Visualization of Macrophage Lytic Cell Death During Mycobacterial Infection in Zebrafish Embryos via Intravital Microscopy

Immunology and Infection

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Summary

This protocol describes a technique for visualizing macrophage behavior and death in embryonic zebrafish during Mycobacterium marinum infection. Steps for the preparation of bacteria, infection of the embryos, and intravital microscopy are included. This technique may be applied to the observation of cellular behavior and death in similar scenarios involving infection or sterile inflammation.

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Niu, L., Wang, C., Zhang, K., Kang, M., Liang, R., Zhang, X., Yan, B. Visualization of Macrophage Lytic Cell Death During Mycobacterial Infection in Zebrafish Embryos via Intravital Microscopy. J. Vis. Exp. (143), e60698, doi:10.3791/60698 (2019).

Abstract

Zebrafish is an excellent model organism for studying innate immune cell behavior due to its transparent nature and reliance solely on its innate immune system during early development. The Zebrafish Mycobacterium marinum (M. marinum) infection model has been well-established in studying host immune response against mycobacterial infection. It has been suggested that different macrophage cell death types will lead to the diverse outcomes of mycobacterial infection. Here we describe a protocol using intravital microscopy to observe macrophage cell death in zebrafish embryos following M. marinum infection. Zebrafish transgenic lines that specifically label macrophages and neutrophils are infected via intramuscular microinjection of fluorescently labeled M. marinum in either the midbrain or the trunk. Infected zebrafish embryos are subsequently mounted on low melting agarose and observed by confocal microscopy in X-Y-Z-T dimensions. Because long-term live imaging requires using low laser power to avoid photobleaching and phototoxicity, a strongly expressing transgenic is highly recommended. This protocol facilitates the visualization of the dynamic processes in vivo, including immune cell migration, host pathogen interaction, and cell death.

Introduction

Mycobacterial infection has been demonstrated to cause host immune cell death1. For example, an attenuated strain will trigger apoptosis in macrophages and contain the infection. However, a virulent strain will trigger lytic cell death, causing bacterial dissemination1,2. Considering the impact these different types of cell death have on host anti-mycobacterial response, a detailed observation of macrophage cell death during mycobacterial infection in vivo is needed.

The conventional methods for measuring cell death are to use dead cell stains, such as Annnexin V, TUNEL, or acridine orange/propidium iodide staining3,4,5. However, these methods are unable to shed light on the dynamic process of cell death in vivo. The observation of cell death in vitro has already been facilitated by live imaging6. However, whether the results accurately mimic physiological conditions remains unclear.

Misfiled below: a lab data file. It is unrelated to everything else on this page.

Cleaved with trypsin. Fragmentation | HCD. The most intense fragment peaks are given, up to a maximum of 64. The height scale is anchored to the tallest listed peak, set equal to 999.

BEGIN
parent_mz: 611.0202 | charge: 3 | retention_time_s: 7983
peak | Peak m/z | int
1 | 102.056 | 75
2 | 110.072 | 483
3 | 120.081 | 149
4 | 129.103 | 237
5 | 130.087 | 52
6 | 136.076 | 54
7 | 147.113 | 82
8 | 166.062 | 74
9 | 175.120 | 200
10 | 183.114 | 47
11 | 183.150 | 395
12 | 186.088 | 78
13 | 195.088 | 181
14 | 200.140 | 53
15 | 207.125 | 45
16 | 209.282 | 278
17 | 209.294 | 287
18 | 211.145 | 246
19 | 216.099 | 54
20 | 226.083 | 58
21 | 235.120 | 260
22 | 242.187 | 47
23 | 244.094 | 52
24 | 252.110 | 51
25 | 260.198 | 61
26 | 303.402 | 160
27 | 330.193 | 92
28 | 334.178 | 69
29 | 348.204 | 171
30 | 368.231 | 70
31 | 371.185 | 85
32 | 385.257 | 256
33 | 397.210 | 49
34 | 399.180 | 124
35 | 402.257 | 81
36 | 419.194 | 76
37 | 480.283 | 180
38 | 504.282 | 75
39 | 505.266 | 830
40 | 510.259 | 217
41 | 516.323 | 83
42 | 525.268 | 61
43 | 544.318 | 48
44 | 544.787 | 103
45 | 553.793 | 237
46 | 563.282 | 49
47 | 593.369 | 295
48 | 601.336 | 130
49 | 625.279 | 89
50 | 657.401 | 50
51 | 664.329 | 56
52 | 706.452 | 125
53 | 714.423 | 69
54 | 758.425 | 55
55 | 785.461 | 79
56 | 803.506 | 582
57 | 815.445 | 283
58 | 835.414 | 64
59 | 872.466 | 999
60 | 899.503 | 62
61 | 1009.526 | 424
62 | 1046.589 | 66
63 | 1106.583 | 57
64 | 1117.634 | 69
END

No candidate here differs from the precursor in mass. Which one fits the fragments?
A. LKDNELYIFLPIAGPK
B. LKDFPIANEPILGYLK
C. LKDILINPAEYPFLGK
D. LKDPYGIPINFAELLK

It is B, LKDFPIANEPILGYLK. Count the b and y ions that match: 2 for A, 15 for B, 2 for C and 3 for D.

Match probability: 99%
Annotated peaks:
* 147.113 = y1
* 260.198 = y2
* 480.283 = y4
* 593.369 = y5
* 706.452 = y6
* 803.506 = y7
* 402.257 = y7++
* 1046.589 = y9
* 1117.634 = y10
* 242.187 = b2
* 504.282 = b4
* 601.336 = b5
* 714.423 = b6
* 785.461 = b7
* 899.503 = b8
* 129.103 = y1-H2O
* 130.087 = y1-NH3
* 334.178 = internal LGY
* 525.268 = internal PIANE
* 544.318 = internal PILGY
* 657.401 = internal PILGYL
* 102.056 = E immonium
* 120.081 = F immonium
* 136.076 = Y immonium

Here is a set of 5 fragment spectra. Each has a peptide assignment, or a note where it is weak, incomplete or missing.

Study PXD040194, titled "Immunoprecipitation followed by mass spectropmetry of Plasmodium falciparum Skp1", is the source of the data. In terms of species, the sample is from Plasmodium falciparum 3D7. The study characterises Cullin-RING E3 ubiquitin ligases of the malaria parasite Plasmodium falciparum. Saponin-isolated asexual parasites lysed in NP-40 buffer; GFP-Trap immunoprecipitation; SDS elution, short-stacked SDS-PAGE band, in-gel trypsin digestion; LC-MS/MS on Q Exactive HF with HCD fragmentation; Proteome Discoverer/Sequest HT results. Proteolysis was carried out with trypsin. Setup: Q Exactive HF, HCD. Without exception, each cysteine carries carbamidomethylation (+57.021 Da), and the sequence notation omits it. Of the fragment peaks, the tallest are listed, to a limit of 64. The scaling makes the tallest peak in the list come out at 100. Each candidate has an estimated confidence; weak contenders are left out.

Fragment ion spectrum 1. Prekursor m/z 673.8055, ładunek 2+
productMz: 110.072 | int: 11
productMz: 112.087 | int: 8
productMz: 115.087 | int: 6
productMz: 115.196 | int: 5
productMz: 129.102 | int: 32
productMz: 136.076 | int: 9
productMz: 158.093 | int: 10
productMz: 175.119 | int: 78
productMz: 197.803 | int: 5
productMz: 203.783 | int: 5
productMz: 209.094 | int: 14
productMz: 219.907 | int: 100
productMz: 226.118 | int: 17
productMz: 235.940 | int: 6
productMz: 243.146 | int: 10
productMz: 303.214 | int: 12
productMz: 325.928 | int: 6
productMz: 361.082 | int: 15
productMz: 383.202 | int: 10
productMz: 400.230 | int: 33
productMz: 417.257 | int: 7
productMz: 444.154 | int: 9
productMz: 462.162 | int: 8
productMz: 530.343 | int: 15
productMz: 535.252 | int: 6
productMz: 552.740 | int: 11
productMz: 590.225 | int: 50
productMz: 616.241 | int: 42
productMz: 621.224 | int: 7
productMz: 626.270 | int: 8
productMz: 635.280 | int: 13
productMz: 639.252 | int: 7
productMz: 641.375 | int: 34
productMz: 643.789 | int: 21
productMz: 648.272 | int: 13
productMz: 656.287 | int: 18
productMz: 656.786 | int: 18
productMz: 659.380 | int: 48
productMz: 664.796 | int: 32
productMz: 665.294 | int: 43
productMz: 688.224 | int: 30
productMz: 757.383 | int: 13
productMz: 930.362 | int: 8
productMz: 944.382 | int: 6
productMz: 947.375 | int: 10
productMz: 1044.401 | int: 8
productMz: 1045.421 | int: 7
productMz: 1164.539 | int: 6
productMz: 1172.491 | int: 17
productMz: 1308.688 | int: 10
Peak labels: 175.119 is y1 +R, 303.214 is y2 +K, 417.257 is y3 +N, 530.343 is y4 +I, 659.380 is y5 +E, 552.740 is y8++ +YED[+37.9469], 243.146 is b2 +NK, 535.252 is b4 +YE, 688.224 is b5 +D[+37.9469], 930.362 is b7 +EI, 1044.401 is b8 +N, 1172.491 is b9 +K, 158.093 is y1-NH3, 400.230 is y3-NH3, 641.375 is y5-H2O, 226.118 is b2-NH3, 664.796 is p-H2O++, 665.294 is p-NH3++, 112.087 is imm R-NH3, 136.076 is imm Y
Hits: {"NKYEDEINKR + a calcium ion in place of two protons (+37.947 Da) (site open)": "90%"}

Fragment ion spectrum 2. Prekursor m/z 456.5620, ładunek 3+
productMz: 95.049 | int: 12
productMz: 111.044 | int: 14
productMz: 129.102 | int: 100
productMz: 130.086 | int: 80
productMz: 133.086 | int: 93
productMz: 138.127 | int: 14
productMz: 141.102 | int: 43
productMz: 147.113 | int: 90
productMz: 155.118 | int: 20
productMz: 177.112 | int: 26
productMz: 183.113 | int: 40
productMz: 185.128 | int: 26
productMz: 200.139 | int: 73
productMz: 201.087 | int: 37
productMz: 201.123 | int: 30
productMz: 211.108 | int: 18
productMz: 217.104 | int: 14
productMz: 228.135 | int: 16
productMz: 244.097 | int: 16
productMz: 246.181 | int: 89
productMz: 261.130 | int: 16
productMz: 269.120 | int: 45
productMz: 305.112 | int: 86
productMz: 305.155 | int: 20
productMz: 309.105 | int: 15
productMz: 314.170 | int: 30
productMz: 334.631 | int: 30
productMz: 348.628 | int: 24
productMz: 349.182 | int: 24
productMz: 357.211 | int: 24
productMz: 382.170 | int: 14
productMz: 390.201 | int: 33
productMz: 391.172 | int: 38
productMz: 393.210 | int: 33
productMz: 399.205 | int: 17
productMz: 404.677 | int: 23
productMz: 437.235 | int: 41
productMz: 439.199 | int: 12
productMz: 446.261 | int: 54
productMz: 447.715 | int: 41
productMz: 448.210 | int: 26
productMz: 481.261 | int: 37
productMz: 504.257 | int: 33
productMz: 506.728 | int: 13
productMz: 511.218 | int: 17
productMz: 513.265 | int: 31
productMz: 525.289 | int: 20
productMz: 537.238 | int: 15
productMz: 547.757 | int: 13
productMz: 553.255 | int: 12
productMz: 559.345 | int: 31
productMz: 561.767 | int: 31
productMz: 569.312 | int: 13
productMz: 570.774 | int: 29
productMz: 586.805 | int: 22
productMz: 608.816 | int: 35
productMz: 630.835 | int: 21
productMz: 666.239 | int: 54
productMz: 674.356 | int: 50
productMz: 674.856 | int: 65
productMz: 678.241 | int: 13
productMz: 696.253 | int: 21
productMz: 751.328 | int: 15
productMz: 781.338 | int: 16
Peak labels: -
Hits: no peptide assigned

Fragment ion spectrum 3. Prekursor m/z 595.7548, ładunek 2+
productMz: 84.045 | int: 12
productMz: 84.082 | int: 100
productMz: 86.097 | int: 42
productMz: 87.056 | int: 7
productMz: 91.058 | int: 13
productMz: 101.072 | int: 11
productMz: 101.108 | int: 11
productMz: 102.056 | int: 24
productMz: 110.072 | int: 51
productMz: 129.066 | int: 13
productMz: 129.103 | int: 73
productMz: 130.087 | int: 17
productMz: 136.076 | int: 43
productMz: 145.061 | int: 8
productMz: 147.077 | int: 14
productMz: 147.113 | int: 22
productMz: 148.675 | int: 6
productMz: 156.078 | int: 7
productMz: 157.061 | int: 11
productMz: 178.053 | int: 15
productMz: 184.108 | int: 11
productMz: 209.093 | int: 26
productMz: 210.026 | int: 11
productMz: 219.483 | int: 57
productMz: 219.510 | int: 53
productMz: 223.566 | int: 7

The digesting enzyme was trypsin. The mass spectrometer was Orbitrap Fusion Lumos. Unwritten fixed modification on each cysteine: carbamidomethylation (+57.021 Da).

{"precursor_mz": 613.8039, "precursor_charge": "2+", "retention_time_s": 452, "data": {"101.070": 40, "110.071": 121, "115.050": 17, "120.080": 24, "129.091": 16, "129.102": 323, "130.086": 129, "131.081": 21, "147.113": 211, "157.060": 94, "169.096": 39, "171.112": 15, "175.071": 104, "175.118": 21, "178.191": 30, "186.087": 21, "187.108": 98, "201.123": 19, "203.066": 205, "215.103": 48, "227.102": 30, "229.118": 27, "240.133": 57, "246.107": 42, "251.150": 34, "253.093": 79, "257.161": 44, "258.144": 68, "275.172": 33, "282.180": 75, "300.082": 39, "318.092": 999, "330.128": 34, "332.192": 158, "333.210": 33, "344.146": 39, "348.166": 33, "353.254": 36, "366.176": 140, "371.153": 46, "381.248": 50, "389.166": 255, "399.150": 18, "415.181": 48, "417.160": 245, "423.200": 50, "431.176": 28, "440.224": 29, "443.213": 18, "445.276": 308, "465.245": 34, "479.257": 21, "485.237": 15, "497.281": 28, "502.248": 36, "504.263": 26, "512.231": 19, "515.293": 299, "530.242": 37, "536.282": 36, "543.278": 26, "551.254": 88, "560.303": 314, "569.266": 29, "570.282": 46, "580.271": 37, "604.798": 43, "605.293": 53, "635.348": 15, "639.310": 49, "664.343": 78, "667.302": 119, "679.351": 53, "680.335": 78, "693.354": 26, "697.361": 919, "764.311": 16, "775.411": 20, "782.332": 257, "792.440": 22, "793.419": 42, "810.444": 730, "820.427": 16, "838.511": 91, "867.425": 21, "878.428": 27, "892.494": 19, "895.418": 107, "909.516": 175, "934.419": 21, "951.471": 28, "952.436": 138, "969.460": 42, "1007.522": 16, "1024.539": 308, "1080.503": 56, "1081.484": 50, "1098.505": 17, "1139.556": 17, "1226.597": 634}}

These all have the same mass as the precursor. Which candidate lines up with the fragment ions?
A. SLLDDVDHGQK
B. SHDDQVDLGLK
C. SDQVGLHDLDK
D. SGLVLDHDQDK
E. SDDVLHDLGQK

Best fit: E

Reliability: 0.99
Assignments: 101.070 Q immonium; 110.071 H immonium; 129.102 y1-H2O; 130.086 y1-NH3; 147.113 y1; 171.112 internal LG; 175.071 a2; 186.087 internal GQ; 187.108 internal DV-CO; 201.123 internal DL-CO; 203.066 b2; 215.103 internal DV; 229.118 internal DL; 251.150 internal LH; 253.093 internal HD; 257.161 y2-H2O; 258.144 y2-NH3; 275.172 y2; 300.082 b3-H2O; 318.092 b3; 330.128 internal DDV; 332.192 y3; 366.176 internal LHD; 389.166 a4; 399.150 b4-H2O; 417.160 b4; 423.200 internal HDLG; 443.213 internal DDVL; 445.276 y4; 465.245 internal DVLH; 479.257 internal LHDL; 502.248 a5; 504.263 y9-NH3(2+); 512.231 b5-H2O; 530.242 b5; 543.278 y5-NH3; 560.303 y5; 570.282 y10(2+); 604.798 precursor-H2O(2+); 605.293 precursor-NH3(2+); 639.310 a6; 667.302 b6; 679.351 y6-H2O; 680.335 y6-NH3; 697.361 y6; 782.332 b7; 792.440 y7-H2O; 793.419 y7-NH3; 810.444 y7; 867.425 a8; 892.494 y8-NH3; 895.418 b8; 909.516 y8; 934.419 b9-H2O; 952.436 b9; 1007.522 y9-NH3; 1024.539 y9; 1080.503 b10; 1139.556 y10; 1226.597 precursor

Zebrafish have been an excellent model for studying host anti-mycobacterium responses. It has a highly conserved immune system similar to that of humans, an easily manipulated genome, and the early embryos are transparent, which allows for live imaging7,8,9. After infection with M. marinum, adult zebrafish form typical mature granuloma structures, and embryonic zebrafish form early granuloma like structures9,10. The dynamic process of innate immune cell-bacteria interaction has been explored previously in the zebrafish M. marinum infection model11,12. However, due to high spatial-temporal resolution requirement, the details surrounding the death of the innate immune cells remain largely undefined.

Here we describe how to visualize the process of macrophage lytic cell death triggered by mycobacterial infection in vivo. This protocol may also be applied to visualizing cellular behavior in vivo during development and inflammation.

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Protocol

Zebrafish were raised under standard conditions in compliance with laboratory animal guidelines for ethical review of animal welfare (GB/T 35823-2018). All zebrafish experiments in this study were approved (2019-A016-01) and conducted at Shanghai Public Health Clinical Center, Fudan University.

1. M. marinum Single Cell Inoculum Preparation (Figure 1)

  1. Thaw Cerulean-fluorescent M. marinum glycerol stock from -80 °C and inoculate a 7H10 agar plate with 10% (v/v) OADC, 0.25% glycerol and 50 μg/mL hygromycin. Incubate the plate at 32 °C for around 10 days.